People in Fife are being invited to have an open conversation about mental health and to say what they really mean.

See Me, Scotland’s programme to end mental health stigma and discrimination, is urging everyone start this with Time to Talk Day, on Thursday, February 1.

The programme wants Scots to think about how they can start conversations regarding mental health stigma, particularly in workplaces, schools, and communities.

Last year on Time to Talk Day, there was a mix of online and in-person events and activities across the country.

See Me volunteer Chik Duncan, who has a diagnosis of obsessive compulsive disorder (OCD), said that being honest felt “a lot easier than not talking about it.

Central Fife Times: Chik has opened up about his own mental health.Chik has opened up about his own mental health. (Image: See Me)

“At the very beginning, when I started to become unwell, it was quite gradual. I certainly didn't understand what was happening to me. It wasn't so much that I was denying I was unwell or that I was telling anyone I was ‘fine’ – I just wasn't telling anybody anything.

Chik only opened up about his struggles after he had the help of his friends and seeing a psychologist.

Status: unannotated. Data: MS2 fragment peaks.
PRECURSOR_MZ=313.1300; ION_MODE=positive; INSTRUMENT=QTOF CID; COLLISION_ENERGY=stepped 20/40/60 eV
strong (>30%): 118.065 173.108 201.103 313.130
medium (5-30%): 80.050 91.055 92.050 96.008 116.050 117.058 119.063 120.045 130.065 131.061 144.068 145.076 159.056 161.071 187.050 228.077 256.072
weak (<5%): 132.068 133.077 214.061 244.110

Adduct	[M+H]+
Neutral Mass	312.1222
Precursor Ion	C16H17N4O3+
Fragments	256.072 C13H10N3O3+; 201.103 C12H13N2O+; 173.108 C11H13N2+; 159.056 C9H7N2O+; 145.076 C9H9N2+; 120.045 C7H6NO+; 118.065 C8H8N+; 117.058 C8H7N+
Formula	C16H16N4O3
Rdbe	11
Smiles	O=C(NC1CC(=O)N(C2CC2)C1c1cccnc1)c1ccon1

He added: “I fairly quickly realised that being open about my mental health was so much easier than trying to hide it. Because hiding it, you’re putting yourself under more stress, more pressure, and OCD is an anxiety-related condition, so it only makes it worse.

“I’ve also found that since then, so many potentially awkward situations have been de-fused by me going: ‘Oh, sorry, I can’t do that. I have OCD.’

“It takes a lot of the pressure off of you.”

Time to Talk Day is the nation’s biggest mental health conversation and is run by Mind and Rethink Mental Illness. It is delivered by See Me in Scotland.

Wendy Halliday, See Me director, said: “Time to Talk Day provides an ideal chance to ask someone how they are, and encourage them to really say how they feel.

“By talking about mental health, we can challenge attitudes and outdated views – reducing stigma and creating supportive communities where talking about mental health can feel empowering.”